"Where is he?" whispered Mary; but, before her companion could answer, a tattered form moved from behind a bush a little in advance and started ahead in the path, walking and beckoning. Presently they turned into a clear, open forest and followed the long, rapid, swinging stride of the negro for nearly an hour. Then they halted on the bank of a deep, narrow stream. The negro made a motion for them to keep well to the right when they should enter the water. The white man softly lifted Alice to his arms, directed and assisted Mary to kneel in her saddle, with her skirts gathered carefully under her, and so they went down into the cold stream, the negro first, with arms outstretched above the flood; then Mary, and then the white man, -- or, let us say plainly the spy, -- with the unawakened child on his breast. And so they rose out of it on the farther side without a shoe or garment wet save the rags of their dark guide.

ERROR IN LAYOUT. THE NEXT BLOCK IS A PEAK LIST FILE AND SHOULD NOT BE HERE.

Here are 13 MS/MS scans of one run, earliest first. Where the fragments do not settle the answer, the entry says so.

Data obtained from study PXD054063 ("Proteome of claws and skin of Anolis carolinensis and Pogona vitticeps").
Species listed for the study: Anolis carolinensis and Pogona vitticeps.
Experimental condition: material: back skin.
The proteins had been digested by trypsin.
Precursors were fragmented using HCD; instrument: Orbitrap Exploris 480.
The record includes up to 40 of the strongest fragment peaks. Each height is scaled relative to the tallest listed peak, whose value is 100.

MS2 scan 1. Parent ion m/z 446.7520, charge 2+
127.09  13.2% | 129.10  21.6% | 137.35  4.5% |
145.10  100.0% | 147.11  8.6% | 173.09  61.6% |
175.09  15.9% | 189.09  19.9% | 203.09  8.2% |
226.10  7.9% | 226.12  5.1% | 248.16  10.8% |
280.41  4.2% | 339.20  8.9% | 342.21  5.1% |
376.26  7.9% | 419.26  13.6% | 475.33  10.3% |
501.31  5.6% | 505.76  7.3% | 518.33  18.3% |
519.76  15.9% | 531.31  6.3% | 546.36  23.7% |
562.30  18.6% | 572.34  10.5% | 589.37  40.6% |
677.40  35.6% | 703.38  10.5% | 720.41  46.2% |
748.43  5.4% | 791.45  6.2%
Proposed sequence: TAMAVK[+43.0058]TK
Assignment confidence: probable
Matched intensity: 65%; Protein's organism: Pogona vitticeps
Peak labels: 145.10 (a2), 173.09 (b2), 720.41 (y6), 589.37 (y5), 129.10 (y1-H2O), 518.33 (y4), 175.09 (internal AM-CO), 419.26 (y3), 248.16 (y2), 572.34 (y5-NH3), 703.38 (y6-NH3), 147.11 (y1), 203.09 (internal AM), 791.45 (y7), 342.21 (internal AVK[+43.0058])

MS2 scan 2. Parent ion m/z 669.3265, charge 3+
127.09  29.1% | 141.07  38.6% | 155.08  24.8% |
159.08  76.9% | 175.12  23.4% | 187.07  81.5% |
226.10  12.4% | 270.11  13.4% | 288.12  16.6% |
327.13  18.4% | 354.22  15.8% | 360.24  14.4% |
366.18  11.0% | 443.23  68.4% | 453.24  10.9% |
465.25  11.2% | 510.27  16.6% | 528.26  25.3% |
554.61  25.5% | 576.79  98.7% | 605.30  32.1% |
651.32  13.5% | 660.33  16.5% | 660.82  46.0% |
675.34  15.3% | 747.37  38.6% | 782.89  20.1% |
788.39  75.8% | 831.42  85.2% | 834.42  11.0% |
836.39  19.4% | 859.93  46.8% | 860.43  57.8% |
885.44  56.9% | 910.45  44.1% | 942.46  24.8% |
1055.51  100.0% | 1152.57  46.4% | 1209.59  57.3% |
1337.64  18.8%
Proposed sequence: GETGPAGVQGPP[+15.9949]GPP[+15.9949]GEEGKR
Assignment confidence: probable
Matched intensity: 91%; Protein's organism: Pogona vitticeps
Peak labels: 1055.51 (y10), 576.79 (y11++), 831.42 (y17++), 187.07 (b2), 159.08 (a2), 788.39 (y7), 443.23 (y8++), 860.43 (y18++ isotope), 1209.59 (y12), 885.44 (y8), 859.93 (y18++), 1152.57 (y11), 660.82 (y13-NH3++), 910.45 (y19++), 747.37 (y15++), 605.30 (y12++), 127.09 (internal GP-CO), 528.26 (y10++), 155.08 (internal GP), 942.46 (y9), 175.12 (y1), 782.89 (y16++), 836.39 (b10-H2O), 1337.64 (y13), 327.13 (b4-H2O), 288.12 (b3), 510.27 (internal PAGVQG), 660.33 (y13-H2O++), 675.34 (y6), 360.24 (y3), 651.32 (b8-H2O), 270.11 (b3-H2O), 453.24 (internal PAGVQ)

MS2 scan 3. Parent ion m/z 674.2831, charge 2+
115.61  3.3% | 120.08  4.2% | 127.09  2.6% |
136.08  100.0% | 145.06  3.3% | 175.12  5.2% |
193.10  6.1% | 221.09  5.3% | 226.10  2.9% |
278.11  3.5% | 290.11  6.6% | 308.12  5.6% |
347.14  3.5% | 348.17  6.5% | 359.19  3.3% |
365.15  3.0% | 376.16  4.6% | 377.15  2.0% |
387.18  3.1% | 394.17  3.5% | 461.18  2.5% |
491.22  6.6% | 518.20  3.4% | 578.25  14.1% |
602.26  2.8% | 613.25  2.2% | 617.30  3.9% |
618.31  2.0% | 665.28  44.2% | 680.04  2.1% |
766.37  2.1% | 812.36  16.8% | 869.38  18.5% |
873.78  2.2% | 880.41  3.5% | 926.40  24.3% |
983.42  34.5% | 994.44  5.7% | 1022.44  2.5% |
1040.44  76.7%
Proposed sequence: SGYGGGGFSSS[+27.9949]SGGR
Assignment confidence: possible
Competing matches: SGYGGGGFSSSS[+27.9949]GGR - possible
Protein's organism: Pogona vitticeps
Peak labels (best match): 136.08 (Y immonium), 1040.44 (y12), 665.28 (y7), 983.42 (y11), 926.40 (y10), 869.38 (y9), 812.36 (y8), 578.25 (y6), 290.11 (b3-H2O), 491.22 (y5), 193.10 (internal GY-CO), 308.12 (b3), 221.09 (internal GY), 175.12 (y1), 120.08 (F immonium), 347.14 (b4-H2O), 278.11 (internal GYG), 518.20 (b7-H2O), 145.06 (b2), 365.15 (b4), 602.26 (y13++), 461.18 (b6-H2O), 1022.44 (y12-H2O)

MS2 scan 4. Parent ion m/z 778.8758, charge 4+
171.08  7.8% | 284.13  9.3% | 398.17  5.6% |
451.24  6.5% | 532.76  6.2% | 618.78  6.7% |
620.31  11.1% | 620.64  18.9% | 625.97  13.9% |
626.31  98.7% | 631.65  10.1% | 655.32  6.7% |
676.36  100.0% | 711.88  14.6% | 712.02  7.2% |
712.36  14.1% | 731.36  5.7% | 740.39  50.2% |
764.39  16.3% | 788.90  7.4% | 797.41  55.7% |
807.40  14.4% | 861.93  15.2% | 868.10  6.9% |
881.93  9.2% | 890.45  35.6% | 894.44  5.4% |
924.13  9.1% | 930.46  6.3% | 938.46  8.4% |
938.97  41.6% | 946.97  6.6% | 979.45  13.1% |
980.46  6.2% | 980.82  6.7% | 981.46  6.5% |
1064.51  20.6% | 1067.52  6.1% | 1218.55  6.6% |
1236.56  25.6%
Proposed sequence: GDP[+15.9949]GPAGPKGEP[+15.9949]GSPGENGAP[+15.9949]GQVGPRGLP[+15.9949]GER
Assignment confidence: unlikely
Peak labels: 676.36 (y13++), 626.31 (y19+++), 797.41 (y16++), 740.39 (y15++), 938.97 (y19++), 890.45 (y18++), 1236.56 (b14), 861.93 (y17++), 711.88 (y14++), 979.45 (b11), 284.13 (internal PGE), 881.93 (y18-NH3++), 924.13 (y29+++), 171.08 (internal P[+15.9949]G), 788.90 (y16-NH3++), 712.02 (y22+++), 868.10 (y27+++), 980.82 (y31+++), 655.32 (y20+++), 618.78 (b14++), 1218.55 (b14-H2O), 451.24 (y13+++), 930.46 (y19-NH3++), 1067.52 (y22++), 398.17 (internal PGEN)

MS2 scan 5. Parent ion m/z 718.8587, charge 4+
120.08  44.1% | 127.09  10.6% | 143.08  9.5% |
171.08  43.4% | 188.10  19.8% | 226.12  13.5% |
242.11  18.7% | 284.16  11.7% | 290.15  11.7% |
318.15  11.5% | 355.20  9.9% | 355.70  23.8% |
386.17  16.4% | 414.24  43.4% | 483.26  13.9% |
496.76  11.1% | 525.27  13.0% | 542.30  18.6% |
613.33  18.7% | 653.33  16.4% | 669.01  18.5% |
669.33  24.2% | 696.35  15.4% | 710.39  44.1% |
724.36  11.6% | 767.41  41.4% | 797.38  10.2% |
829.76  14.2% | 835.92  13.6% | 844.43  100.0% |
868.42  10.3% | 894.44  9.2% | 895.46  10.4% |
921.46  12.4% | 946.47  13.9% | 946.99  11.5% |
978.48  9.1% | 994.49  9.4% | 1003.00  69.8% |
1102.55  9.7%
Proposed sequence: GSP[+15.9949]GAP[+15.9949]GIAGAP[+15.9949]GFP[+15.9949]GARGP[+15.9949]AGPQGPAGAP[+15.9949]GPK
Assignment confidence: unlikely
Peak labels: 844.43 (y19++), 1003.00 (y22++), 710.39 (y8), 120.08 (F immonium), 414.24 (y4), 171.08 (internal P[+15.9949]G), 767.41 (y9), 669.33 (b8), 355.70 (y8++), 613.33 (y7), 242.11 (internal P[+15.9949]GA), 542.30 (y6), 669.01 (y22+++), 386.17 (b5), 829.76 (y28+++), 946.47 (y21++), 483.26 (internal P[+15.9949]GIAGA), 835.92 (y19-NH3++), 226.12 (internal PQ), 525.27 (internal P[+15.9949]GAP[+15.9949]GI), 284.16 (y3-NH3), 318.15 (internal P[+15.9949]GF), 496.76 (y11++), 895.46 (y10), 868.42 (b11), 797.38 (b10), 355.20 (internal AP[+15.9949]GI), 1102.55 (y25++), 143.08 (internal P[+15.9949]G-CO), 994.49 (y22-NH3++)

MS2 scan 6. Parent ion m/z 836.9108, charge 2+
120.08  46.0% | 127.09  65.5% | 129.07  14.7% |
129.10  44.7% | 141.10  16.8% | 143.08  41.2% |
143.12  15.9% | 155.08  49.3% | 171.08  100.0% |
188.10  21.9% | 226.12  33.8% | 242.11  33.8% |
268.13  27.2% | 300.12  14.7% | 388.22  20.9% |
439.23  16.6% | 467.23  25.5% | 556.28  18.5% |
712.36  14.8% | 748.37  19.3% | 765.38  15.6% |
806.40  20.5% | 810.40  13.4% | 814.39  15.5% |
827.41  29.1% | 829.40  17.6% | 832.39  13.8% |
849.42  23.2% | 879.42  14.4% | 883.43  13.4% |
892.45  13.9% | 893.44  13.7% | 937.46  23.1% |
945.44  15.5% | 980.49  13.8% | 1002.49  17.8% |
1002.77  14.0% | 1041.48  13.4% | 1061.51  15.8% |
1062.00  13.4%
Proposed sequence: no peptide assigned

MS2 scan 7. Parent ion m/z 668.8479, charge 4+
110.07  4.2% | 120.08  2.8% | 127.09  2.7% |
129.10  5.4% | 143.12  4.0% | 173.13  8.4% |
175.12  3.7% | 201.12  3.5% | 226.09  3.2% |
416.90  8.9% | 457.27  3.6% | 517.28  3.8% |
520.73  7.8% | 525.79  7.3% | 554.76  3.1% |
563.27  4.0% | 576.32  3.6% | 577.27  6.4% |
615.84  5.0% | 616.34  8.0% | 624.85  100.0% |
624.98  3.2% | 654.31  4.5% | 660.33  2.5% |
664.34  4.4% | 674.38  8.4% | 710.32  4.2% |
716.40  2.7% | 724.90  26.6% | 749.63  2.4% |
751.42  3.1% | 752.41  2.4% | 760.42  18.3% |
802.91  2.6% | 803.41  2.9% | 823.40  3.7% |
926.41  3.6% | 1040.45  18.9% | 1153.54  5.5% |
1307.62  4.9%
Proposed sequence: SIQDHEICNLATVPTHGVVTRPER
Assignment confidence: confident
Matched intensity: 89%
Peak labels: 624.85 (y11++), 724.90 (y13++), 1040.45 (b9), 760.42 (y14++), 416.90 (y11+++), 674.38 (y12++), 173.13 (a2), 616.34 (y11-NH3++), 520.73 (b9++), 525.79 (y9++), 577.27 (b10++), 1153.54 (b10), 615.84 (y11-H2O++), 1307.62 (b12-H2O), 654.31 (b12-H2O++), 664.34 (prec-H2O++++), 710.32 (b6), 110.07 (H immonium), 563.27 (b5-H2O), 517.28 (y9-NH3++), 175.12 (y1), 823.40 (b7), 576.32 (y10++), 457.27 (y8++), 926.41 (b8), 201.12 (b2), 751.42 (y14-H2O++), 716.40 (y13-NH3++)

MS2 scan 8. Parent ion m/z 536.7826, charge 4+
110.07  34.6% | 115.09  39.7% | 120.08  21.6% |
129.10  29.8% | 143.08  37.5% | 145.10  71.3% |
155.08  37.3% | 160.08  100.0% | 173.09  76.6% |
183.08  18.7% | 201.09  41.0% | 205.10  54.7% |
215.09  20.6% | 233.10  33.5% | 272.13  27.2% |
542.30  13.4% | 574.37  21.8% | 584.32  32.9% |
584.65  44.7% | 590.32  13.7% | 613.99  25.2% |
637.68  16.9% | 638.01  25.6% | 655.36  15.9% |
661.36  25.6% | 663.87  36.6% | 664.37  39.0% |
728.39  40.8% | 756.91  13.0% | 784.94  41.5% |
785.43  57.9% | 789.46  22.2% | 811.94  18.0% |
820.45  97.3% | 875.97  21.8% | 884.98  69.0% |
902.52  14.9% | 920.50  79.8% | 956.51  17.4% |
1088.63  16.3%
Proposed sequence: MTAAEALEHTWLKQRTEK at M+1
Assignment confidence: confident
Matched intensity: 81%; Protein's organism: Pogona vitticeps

Again they followed him, along a line of stake-and-rider fence, with the woods on one side and the bright moonlight flooding a field of young cotton on the other. Now they heard the distant baying of house-dogs, now the doleful call of the chuck-will's-widow; and once Mary's blood turned, for an instant, to ice, at the unearthly shriek of the hoot-owl just above her head. At length they found themselves in a dim, narrow road, and the negro stopped.

"Dess keep dish yeh road fo' 'bout half mile an' you strak 'pon the broad, main road. Tek de right, an' you go whah yo' fancy tek you."

"Good-by," whispered Mary.

"Good-by, miss," said the negro, in the same low voice; "good-by, boss; don't you fo'git you promise tek me thoo to de Yankee' when you come back. I 'feered you gwine fo'git it, boss."

The spy said he would not, and they left him. The half-mile was soon passed, though it turned out to be a mile and a half, and at length Mary's companion looked back, as they rode single file, with Mary in the rear, and said softly, "There's the road," pointing at its broad, pale line with his six-shooter.